IJESET (2018) 9–14 © JournalsPub 2018. All Rights Reserved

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FPGA Implementation of the RC4 Stream Cipher using Artix-7

importance of this leak, which allows you to conduct brute force attacks more quickly on passwords, credit card numbers, and cookies. In this paper involves the design of the conventional and fastest known architecture of the RC4 stream cipher and their hardware implementation in FPGA Artix-7. The performance of the design is analyzed based on delay and area. The paper is organized as follows. RC4 algorithm is presented in the second section. Synthesis and implementation is developed in the third section. Finally, the last section makes conclusions RC4 ALGORITHM RC4 is a pseudo-random bit generation algorithm (Figure 4). It allows, from a secret key to obtain a random and unique binary sequence of the same length of the clear text. Then he proceeds to XOR bit by bit to get the encrypted form. Encryption– decryption of block diagram is shown in Figures 1 and 2 simultaneously. The recipient will make an XOR between the received sequence and the original random sequence to find the message in clear. Properties of an OR eXclusive (XOR) • Easy to implement in hardware. • When XOR 2 times, we get the original value [4]. Encryption: Key ⊕ plaintext => encrypted text Decryption: Key ⊕ encrypted text => clear text To Problem: Transmit the Random Sequence Solution: Use a pseudo-random encryption sequence (key stream).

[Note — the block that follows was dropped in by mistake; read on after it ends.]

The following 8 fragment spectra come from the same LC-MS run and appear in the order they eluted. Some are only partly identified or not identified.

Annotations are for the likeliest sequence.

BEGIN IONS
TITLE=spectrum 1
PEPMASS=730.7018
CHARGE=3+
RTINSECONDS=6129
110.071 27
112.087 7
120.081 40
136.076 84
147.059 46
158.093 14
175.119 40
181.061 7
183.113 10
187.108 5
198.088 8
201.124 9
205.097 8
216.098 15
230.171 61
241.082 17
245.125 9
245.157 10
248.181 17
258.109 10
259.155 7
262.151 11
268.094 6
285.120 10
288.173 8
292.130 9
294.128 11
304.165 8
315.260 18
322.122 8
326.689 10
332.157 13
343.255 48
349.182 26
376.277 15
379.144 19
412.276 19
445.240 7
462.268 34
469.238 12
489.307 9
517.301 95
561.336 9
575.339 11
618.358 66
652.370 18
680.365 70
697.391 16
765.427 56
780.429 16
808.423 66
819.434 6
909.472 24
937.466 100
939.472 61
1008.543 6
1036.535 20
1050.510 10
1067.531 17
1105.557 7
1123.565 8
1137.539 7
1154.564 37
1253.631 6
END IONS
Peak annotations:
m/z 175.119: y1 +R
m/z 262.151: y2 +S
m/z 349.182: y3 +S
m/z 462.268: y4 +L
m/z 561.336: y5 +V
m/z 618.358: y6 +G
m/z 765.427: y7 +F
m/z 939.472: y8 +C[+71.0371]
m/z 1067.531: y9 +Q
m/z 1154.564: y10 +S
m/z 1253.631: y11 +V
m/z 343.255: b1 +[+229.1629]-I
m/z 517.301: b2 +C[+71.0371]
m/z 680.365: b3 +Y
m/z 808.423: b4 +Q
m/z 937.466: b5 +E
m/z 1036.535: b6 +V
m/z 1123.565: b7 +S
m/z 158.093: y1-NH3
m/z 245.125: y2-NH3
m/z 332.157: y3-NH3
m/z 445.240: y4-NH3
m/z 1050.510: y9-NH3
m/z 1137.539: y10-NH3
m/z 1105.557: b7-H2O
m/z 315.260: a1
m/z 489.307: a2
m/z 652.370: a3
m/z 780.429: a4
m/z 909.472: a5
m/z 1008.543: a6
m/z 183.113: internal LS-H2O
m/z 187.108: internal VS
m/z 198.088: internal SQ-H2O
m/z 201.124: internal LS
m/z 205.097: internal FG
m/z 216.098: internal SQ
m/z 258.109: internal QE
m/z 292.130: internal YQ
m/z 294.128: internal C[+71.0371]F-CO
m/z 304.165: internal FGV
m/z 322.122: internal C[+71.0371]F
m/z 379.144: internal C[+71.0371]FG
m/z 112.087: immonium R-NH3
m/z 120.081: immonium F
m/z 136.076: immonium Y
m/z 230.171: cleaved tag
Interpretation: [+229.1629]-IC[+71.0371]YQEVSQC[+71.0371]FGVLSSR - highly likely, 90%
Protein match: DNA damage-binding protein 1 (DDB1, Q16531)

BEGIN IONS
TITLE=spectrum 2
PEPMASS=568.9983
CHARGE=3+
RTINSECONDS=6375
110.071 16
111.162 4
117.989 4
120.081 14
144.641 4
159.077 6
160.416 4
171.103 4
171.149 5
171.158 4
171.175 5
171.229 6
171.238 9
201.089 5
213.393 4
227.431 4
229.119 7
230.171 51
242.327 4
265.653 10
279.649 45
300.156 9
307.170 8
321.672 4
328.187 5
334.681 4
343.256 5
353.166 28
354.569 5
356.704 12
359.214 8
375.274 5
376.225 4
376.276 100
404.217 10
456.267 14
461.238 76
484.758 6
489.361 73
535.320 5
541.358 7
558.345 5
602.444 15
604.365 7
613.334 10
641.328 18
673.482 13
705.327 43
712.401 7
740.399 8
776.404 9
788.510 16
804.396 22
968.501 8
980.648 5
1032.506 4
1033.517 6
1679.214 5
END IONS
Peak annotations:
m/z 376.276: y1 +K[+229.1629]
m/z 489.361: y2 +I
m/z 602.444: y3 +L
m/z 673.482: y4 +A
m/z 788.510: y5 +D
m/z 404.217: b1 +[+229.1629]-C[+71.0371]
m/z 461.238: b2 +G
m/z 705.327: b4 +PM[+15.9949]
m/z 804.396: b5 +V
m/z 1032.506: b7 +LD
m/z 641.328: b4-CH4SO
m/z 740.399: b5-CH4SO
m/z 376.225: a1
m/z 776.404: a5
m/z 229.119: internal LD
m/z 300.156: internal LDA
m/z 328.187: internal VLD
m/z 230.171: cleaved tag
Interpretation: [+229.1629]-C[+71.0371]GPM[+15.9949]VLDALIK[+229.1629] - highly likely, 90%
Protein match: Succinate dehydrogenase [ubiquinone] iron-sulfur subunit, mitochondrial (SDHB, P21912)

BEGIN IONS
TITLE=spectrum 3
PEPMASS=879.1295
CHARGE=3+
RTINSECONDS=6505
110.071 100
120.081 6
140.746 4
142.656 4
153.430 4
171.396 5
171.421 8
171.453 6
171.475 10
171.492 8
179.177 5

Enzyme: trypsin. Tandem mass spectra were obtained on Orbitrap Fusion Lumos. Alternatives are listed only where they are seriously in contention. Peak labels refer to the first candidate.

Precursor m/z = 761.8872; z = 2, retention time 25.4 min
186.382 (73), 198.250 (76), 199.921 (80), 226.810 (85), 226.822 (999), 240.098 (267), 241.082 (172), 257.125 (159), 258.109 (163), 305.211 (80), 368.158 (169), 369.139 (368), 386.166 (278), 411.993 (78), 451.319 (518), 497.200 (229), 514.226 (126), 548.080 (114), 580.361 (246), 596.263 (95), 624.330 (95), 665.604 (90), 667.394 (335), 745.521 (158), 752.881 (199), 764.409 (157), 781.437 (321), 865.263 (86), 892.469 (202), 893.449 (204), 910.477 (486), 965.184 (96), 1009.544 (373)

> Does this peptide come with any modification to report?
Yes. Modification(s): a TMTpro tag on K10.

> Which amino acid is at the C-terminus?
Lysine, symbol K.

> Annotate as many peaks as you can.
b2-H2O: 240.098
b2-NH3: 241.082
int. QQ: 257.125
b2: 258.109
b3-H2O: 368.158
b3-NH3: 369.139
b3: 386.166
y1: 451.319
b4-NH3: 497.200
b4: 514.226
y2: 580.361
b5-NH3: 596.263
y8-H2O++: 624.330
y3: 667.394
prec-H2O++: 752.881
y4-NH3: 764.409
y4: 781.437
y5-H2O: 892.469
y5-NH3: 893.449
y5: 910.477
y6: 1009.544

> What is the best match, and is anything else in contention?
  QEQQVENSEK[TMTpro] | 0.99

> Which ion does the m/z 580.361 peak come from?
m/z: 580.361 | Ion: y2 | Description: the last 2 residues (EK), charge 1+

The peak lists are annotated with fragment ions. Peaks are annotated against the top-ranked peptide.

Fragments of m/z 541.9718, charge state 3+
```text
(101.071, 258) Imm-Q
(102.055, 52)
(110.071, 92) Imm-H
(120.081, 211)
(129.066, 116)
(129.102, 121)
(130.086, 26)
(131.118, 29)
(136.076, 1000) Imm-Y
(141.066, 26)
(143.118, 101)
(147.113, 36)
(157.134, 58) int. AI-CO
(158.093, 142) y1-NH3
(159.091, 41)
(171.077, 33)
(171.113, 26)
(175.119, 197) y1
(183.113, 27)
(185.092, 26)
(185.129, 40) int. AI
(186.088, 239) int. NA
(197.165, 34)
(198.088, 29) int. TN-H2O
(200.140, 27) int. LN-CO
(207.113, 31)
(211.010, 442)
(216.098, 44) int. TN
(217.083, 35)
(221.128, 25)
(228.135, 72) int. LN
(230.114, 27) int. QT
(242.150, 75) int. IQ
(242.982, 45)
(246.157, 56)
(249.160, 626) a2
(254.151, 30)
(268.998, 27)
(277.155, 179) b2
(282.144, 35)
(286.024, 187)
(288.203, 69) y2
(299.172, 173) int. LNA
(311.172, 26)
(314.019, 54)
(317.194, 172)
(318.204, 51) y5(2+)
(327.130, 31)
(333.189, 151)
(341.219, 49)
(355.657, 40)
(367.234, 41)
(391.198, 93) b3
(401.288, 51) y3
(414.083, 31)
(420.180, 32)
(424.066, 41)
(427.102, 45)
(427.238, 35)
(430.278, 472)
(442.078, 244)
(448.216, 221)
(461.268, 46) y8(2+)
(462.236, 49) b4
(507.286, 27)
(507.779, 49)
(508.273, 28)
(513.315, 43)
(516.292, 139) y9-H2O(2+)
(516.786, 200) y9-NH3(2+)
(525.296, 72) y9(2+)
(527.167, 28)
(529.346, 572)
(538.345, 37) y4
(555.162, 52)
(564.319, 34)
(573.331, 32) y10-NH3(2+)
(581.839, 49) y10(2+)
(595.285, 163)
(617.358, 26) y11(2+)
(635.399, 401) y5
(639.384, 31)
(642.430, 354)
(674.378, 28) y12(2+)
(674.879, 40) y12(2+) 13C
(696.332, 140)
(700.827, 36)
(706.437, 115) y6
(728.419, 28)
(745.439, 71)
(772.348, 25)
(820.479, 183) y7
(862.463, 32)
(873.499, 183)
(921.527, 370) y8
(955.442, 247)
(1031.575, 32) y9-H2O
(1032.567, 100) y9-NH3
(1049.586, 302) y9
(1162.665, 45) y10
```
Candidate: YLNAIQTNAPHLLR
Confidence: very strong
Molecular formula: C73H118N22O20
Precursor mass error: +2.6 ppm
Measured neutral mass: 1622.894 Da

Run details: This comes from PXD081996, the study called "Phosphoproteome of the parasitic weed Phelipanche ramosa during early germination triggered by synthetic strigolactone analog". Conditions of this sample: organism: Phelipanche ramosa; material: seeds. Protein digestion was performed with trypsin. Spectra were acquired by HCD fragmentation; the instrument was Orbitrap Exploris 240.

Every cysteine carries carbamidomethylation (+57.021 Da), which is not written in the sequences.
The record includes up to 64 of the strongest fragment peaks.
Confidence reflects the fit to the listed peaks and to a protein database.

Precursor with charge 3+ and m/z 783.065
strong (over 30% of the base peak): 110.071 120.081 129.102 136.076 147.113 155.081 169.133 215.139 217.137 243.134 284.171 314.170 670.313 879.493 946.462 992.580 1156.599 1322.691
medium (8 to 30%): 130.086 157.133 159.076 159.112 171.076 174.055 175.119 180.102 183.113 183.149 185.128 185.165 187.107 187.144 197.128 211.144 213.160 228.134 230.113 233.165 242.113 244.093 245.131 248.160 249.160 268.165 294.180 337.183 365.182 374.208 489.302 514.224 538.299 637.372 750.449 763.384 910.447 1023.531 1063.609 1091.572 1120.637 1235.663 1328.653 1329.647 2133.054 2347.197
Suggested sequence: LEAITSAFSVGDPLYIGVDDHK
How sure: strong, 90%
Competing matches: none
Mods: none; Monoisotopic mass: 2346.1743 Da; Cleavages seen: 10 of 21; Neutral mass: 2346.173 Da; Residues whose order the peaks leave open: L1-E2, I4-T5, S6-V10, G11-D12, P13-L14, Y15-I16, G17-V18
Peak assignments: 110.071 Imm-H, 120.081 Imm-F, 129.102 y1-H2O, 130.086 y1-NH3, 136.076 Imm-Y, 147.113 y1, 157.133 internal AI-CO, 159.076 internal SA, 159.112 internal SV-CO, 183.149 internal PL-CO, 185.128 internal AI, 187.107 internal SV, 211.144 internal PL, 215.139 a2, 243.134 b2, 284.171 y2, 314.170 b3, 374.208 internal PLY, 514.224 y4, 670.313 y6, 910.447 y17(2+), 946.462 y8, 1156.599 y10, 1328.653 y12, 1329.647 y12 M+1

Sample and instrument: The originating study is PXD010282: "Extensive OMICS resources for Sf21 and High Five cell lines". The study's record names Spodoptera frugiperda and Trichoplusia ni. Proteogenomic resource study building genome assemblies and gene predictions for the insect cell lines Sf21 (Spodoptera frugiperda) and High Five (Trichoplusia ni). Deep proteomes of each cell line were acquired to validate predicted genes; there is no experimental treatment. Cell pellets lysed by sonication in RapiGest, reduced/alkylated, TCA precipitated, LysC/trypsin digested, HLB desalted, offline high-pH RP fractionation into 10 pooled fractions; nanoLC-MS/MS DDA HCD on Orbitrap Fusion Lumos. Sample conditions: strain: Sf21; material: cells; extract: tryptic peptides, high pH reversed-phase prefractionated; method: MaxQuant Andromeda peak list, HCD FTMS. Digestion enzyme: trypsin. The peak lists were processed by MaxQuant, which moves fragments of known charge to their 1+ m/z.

Ghayoula et al.

Plain text Key

Encryption Algorithm

Cipher text

Fig. 1. Encryption block diagram.

Cipher text Key Stream

Decryption Algorithm

Plain text

Fig. 2. Decryption block diagram [5, 6]. Assuming that A = plain text or data B = key stream Input: Clear text data, secret code Outcome: Coded text data 1) Get the data to be encoded and the chosen secret code. 2) Create two string arrays. 3) Initiate one array with numbers (0-255). 4) Fill the other array with the chosen secret code. 5) Randomize the first array depending on the array of the secret code. 6) Randomize the first array within itself to generate the final secret code stream. 7) XOR the final secret code stream with the data to be encrypted to give ciphertext. [7]

Initialization of S

/* Initialization */ for i = 0 to 255 do S[i] = i; T[i] = K[i mod keylen];

Next, we use T to deliver the underlying change of S. This includes beginning with and experiencing to, and for each, swapping with another byte in as indicated by a plan directed by

RC4 can produce random bits continuously from a given state table. If the recipient can reconstruct the given state table, he/she can regenerate the random sequence and decipher the message. IJESET (2018) 9–14 © JournalsPub 2018. All Rights Reserved

/* Initial Permutation of S */ j = 0; for i = 0 to 255 do j = (j + S[i] + T[i]) mod 256; Swap (S[i], S[j]);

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International Journal of Embedded Systems and Emerging Technologies

eISSN: 2456-723X Vol. 4: Issue 2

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253 254



S S[i]




Fig. 3. Coupling in receiving mode. /* Stream Generation */ i, j = 0; while (true) i = (i + 1) mod 256; j = (j + S[i]) mod 256; Swap (S[i], S[j]); t = (S[i] + S[j]) mod 256; k = S[t]; Start




S[i]=i i=i+1

j=j+S[i] i=i+1



swap(S[i],S[j]) t=S[i]+S[j] Cipheringkey=S[t] n=n+1

j=(j+S[i])+k[i %255] swap(S[i],S[j]) i=i+1



no End